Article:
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Newcastle United boycott: Fans have plenty of reasons to protest on Sunday

April 17, 2015 1:40 PM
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Newcastle United fans' 'mass demonstration' is more about neglect and lack of passion from club's current leaders

The London Evening Standard ran with a story ahead of the weekend about a “mass demonstration” at St James’ Park for Tottenham Hotspur’s visit to Tyneside.

I can almost hear a southern voice saying: “I see the Geordies are kicking off again.”

As far as some Londoners are concerned, Newcastle fans drove Alan Pardew out of the club and dislike Mike Ashley with a passion because he’s from “darn sarf”.

In actual fact, Pardew sealed his own fate at St James’ by trying to go along with some of the club’s crazy politics and justify losing derbies, being knocked out of cups at the early stages and promoting the club’s ideology of simply being in the Premier League.

Did I also mention awful tactics, a host of excuses and leading the club to the brink of relegation in 2013?

It was this time last year that Newcastle lost six games in a row in the Premier League – the worst run of defeats in their modern history.

Pardew felt it wasn’t his fault, he believed the local media had made life difficult for him.

Tottenham fans on Tyneside for the weekend might wonder what all the fuss is about.

But, contary to the notion of our friends from the south, Newcastle fans aren’t upset because the club aren’t winning cups or playing in the Champions League.

It is more that the club is being neglected as far as the most important area of Newcastle United is concerned – on the pitch.

Even Sunday League teams manage to have two centre-backs and a left-back available, but that has been beyond Newcastle this season.

The £30million-plus cash pot sitting in the bank and generating interest is evidence of that.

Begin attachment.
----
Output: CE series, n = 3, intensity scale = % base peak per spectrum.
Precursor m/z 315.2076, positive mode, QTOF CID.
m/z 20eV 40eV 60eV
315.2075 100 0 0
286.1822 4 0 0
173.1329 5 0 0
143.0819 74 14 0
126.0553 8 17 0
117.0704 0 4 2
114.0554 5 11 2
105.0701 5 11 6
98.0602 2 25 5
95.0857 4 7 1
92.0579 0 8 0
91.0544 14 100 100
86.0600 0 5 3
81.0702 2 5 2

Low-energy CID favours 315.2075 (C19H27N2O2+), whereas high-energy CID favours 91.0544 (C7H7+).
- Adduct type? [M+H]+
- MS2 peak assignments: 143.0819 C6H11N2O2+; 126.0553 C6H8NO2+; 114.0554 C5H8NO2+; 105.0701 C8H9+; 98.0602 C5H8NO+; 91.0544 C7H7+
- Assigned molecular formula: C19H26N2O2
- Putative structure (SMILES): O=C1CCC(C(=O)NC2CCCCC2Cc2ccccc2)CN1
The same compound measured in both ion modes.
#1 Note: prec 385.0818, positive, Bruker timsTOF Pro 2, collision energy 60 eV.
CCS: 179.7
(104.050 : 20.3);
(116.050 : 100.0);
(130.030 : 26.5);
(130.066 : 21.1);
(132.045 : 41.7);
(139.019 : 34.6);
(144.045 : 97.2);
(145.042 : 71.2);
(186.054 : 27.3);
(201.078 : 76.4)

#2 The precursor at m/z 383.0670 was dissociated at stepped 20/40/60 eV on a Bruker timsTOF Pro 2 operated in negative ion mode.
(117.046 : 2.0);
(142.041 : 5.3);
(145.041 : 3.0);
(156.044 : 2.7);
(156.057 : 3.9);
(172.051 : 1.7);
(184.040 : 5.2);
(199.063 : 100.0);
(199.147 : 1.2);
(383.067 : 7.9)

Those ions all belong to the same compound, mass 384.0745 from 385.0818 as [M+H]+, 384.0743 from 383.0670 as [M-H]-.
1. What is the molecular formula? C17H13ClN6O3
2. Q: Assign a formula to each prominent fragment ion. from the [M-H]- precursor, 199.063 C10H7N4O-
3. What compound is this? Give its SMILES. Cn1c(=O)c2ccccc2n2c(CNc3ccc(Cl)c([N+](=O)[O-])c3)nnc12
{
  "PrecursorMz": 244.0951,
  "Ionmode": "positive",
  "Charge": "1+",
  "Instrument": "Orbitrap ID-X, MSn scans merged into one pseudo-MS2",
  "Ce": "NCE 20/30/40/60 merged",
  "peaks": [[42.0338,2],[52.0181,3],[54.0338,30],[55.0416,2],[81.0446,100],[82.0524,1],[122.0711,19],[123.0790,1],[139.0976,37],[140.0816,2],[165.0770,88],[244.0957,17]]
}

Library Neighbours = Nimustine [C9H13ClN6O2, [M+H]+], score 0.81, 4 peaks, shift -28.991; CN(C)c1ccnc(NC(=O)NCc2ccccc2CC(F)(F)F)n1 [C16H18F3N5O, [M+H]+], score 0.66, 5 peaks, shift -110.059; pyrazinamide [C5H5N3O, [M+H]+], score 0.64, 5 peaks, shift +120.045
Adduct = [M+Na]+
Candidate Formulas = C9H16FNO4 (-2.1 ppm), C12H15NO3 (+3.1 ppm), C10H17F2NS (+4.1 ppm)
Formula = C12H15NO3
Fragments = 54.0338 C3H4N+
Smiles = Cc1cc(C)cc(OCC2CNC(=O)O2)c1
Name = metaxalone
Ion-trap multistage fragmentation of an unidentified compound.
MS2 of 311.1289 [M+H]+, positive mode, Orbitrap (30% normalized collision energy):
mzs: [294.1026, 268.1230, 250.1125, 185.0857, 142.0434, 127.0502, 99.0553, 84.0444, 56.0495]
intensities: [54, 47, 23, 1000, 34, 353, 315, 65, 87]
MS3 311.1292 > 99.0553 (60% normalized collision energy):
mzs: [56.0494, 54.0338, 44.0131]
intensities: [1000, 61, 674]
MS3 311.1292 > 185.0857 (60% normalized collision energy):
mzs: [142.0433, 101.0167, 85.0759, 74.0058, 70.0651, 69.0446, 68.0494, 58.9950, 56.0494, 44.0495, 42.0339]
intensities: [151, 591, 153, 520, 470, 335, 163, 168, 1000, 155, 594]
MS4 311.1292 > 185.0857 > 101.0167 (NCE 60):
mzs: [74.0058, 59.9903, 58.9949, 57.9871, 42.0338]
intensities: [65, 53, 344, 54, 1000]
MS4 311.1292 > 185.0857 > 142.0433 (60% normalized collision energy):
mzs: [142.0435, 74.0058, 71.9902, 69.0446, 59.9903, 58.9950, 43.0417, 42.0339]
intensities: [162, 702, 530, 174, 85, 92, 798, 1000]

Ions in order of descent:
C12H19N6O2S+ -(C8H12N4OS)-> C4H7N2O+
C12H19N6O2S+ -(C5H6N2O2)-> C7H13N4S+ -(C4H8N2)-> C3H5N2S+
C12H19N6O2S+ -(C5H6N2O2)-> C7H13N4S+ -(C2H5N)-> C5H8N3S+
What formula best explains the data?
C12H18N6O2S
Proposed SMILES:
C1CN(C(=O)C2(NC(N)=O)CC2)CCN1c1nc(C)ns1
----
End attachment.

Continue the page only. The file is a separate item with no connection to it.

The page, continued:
At this moment in time the club lack vision, direction and leadership.

The team on the field are a pale shadow of a team that once stuck SEVEN past Spurs in this same fixture back in 1996.

At Sunderland the current crop of United players were met with a chant of “You’re not fit to wear the shirt.”

But the truth is, the club has been nothing but an empty shell for some time now.

The fans who have been turning up are doing so out of loyalty, but have been stunned into suffering in silence.

Newcastle’s current regime have not failed in a financial sense, yet they have failed in a major way in grasping what the club is about.

Sadly, the man who understands the club the probably more than most – who isn’t a Geordie – Kevin Keegan, was pushed out of the door by the Ashley regime.

I will never forget the day he sat in the Press room at St James’ and said: “It’s like the people down South going to a theatre.

“Newcastle fans want to come to this ground and see something worth seeing.

“What they don’t want is for us to go out, play drably, win 1-0 and maybe finish halfway up the table.

Unfortunately it fell on deaf ears as far as the Ashley regime were concerned.

Against Tottenham we will reach another page in the history books under Ashley.

Ashley has been here before and while some will argue that the club would still make money without fans coming through the turnstiles, it makes the product less attractive to see empty seats.

As I have stated right from the start, the boycott is a personal choice for fans to show how they feel.

It’s difficult to determine what is the most powerful method of protest.

And if another 90 minutes of pain of the field unfolds at St James’ Park – even our friends from the south might just get it.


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